To our knowledge, our study is the first study to systematically describe the results of comprehensive toxicology screening in infants presenting to an ED after an ALTE. Although previous reports have specifically described poisonings in children with ALTEs, they have tended to be case reports or case series, with only small numbers of patients. Hickson et al1 described 9 infants with an ALTE who were poisoned by a caretaker, whereas Hardoin et al2 described 8 patients who had ALTEs secondary to the use of a colic medication.
Surprisingly, and of particular importance, we found that ∼5% of our patients had toxicology screen results positive for medications found in common OTC cough and cold preparations. The use of these medications is not recommended in young children, and Food and Drug Administration dosing guidelines do not exist for children under the age of 2 years. Dosages at which such medications can cause illness in young children are not known. Cough and cold medications have been reported to cause apnea in very young infants and have been linked to infant deaths.4–6
Recently, the Centers for Disease Control and Prevention, in response to a report that had estimated that 1519 children <2 years of age were treated in US EDs for adverse events related to cough and cold medications in 2004 and 2005, initiated an e-mail inquiry of reports of deaths in infants <12 months of age because of cough and cold medications during 2005.7 The Centers for Disease Control and Prevention identified 3 infants between the ages of 1 and 6 months who were reported to have died because of a cough or cold medication. Medications identified included dextromethorphan and carbinoxamine (an antihistamine). Both of these medications were identified in our study population.
We suspect that a number of infants are given cold preparations, either inadvertently through breastfeeding or overtly in a misguided attempt to treat the symptoms of cough and congestion. It is even possible that caregivers may give these medications in an attempt to harm the infant. It is interesting to note that no parent or caregiver admitted to having given his or her child an OTC cold medication.
There are a number of limitations to our study. First, not all of the infants presenting to our ED had a comprehensive toxicology screen performed. Second, because there is no control group to compare to with regard to the findings of positive toxicology screen results, it is unclear whether our results are specific to children who have had an ALTE or are indicative of what occurs in the general population of children presenting to the ED. However, in light of the findings by the Centers for Disease Control and Prevention and recent declarations by the Food and Drug Administration, it may be that OTC cold medications are more widely used in this age group than suspected. Finally, we can only suspect, not prove, that the medications found on toxicology screens were the cause of some events in the study population. However, it has been shown that some medications in OTC cold preparations can cause apnea, and the identification of either cocaine or barbiturates would be important in possibly revealing otherwise occult child abuse. Of note, it is important to recognize that gas chromatography/mass spectrometry is considered the gold standard in the identification of drugs on urine toxicology screens. Thus, it is unlikely that the drugs identified on our screens could be explained as false-positives or as the result of cross-reactivity.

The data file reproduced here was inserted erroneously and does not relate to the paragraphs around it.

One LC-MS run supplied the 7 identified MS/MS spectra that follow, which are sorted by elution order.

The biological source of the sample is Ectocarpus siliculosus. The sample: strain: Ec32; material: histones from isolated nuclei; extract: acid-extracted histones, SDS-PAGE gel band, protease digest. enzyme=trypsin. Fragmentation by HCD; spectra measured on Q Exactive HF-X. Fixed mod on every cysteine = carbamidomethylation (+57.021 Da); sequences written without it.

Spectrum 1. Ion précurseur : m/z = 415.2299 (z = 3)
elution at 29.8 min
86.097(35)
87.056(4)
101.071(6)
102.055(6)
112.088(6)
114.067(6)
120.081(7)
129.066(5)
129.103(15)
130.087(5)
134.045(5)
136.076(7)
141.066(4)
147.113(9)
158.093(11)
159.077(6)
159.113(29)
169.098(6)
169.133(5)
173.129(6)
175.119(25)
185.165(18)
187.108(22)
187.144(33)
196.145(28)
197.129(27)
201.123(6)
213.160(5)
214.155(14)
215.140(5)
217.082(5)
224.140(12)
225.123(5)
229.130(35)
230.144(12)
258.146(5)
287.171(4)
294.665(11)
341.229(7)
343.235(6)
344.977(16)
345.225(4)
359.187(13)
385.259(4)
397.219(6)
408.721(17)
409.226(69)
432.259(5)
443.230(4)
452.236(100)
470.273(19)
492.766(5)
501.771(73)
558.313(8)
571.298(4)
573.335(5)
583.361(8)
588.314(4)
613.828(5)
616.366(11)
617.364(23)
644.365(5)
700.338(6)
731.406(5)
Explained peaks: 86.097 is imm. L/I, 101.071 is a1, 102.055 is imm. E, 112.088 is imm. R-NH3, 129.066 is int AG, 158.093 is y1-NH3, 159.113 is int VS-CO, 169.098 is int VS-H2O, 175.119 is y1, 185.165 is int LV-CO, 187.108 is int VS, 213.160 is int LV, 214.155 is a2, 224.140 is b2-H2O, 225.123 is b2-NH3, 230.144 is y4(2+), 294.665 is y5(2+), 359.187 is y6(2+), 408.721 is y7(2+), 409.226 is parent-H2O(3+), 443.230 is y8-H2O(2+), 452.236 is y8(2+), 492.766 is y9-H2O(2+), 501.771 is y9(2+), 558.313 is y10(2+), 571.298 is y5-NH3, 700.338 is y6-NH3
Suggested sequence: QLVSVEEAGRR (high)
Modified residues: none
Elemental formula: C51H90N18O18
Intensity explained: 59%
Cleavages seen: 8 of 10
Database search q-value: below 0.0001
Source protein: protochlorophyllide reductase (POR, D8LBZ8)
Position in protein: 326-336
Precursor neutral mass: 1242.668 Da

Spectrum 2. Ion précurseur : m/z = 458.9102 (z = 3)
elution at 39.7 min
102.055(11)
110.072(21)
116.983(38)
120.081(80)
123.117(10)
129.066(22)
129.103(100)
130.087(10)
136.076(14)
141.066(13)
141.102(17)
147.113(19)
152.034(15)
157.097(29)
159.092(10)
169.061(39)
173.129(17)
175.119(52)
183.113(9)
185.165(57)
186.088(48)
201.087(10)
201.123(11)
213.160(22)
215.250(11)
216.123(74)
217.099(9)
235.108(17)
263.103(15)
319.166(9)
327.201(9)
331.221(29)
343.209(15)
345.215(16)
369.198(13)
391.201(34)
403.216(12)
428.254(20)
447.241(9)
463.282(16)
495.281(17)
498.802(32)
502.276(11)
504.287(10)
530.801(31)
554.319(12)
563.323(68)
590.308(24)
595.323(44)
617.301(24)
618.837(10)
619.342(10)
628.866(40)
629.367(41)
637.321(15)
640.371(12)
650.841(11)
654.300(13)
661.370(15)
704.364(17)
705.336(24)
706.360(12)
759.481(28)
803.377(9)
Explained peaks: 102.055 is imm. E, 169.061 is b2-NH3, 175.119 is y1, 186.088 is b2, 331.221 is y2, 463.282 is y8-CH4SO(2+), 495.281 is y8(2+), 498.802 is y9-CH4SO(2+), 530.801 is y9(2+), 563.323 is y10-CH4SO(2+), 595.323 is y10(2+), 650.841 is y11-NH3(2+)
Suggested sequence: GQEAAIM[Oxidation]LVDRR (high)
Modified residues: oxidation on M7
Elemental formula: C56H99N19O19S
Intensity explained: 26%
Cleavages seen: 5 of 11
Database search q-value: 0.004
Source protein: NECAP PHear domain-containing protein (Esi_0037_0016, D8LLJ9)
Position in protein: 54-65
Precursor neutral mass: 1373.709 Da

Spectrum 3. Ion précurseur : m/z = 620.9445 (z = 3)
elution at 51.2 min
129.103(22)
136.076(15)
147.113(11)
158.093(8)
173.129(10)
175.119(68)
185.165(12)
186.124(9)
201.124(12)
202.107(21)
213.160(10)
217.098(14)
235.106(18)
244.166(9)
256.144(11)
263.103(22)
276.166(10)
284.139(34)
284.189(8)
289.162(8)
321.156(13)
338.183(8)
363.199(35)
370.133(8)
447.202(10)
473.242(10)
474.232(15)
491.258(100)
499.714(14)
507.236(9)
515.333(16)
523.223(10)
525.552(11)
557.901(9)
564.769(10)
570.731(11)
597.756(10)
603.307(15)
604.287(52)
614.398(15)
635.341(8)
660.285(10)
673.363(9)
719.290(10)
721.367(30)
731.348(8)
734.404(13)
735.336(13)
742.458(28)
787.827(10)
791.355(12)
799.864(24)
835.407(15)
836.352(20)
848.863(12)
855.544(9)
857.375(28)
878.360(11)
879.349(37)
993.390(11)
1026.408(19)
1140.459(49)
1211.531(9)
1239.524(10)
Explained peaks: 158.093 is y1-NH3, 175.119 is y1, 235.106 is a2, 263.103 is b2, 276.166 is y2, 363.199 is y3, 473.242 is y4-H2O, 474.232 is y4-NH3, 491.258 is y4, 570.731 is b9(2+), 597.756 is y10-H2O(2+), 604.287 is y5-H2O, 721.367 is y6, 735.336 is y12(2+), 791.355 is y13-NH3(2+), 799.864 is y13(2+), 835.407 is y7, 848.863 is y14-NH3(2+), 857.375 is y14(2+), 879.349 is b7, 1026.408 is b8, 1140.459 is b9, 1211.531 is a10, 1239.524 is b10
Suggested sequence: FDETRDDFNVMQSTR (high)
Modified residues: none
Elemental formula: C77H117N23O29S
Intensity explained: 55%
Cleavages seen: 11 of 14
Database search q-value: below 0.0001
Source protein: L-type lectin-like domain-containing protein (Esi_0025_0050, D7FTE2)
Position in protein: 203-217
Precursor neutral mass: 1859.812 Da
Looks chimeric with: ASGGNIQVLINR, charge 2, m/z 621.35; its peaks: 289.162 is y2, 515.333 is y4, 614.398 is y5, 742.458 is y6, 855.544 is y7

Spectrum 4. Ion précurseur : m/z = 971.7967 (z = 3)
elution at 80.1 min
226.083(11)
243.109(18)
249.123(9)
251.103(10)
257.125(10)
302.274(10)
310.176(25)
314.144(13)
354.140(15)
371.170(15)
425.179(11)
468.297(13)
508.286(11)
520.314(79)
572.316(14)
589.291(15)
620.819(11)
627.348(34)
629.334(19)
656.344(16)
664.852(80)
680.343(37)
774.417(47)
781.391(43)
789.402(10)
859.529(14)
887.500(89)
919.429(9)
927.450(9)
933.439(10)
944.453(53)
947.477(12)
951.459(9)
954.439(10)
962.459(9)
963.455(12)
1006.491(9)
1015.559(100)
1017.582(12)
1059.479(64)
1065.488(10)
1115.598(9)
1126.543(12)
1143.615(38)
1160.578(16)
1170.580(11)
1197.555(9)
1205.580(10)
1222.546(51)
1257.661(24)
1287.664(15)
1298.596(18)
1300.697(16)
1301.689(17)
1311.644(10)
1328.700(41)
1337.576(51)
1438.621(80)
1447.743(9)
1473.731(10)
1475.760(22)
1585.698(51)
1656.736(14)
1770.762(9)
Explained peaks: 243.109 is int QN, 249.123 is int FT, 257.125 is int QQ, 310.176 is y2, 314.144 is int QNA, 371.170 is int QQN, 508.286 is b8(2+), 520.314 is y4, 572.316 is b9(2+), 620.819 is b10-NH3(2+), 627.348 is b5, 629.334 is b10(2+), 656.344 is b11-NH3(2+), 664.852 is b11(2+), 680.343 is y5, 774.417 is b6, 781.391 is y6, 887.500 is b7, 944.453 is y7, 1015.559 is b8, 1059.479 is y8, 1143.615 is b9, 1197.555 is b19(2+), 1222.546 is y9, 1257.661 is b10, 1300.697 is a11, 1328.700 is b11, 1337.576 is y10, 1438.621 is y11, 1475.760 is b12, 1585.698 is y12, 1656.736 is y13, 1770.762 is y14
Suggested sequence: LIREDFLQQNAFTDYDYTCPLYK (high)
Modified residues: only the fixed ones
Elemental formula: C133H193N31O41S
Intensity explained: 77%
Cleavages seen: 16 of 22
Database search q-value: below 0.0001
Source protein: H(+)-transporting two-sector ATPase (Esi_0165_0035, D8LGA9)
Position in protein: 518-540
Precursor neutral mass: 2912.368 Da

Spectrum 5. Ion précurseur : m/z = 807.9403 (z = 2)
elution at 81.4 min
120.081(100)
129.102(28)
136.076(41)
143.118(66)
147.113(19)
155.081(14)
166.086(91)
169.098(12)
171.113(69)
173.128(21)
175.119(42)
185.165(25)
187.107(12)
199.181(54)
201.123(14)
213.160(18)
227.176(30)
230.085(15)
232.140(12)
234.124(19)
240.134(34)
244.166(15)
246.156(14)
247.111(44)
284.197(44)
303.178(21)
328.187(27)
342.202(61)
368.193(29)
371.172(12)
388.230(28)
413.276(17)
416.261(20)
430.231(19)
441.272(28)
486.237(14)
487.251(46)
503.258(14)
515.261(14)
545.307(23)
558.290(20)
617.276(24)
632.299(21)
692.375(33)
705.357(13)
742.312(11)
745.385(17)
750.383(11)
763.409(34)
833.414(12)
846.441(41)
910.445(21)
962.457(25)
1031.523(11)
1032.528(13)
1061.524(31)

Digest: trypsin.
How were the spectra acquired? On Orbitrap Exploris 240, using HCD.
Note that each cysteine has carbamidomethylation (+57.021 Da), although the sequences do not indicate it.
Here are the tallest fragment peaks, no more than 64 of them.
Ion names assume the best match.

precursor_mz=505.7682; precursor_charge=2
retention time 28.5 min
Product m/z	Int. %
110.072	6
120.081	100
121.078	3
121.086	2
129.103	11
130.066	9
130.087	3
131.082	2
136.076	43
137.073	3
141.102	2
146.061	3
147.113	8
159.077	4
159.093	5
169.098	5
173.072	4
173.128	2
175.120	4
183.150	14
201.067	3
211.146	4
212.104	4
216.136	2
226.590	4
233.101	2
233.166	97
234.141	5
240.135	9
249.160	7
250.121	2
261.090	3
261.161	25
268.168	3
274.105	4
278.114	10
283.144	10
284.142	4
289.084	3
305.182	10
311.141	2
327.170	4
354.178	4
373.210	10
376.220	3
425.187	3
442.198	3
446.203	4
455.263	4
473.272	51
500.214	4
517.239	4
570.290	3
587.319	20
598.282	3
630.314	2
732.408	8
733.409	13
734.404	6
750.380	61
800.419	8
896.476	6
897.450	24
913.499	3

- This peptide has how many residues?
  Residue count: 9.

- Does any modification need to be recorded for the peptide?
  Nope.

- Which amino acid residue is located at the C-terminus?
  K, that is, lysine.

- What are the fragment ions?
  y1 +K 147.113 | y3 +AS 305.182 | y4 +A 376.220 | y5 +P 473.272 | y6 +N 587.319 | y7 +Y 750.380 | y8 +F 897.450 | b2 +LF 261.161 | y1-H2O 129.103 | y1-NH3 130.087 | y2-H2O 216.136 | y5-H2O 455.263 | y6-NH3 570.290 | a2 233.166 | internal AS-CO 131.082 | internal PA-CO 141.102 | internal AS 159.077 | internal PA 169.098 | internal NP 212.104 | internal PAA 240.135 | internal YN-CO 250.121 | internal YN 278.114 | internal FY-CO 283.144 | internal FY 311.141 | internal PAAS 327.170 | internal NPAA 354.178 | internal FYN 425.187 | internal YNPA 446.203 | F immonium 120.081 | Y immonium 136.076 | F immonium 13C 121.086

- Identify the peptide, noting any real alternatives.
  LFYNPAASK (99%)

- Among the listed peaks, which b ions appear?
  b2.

We believe that comprehensive toxicology screens should be included as part of the routine evaluation of children presenting to an ED with an ALTE.
- Accepted March 11, 2008.
- Address correspondence to Raymond D. Pitetti, MD, MPH, Department of Pediatrics, Children's Hospital of Pittsburgh, 3705 Fifth Ave, Pittsburgh, PA 15213. E-mail:
The authors have indicated they have no financial relationships relevant to this article to disclose.
What's Known on This Subject
There have been no published studies to date that have systematically evaluated the use of routine toxicology screens in children presenting with an ALTE.
What This Study Adds
To our knowledge, this is the first study to report on the use of comprehensive urine toxicology screens in children presenting with an ALTE. A significant proportion of young infants were found to have a positive screen result for an OTC cold preparation.
- ↵Hickson GB, Altemeier WA, Martin ED, Campbell PW. Parental administration of chemical agents: a cause of apparent life-threatening events. Pediatrics. 1989;83 (5):772– 776
- ↵Hardoin RA, Henslee JA, Christenson CP, Christenson PJ, White M. Colic medication and apparent life-threatening events. Clin Pediatr (Phila). 1991;30 (5):281– 285
- ↵US Department of Health and Human Services. Infantile Apnea and Home Monitoring: Report of a Consensus Development Conference. Publication NIH 87-2905. Bethesda, MD: US Department of Health and Human Services; 1986
- ↵Marinetti L, Lehman L, Casto B, Harshbarger K, Kubiczek P, Davis J. Over-the-counter cold medications: postmortem findings in infants and the relationship to cause of death. J Anal Toxicol. 2005;29 (7):738– 743
- Boland DM, Rein J, Lew EO, Hearn WL. Fatal cold medication intoxication in an infant. J Anal Toxicol. 2003;27 (7):523– 526
- Davis JM, Metrakos K, Aranda JV. Apnea and seizures. Arch Dis Child. 1986;61 (8):791– 793
- Copyright © 2008 by the American Academy of Pediatrics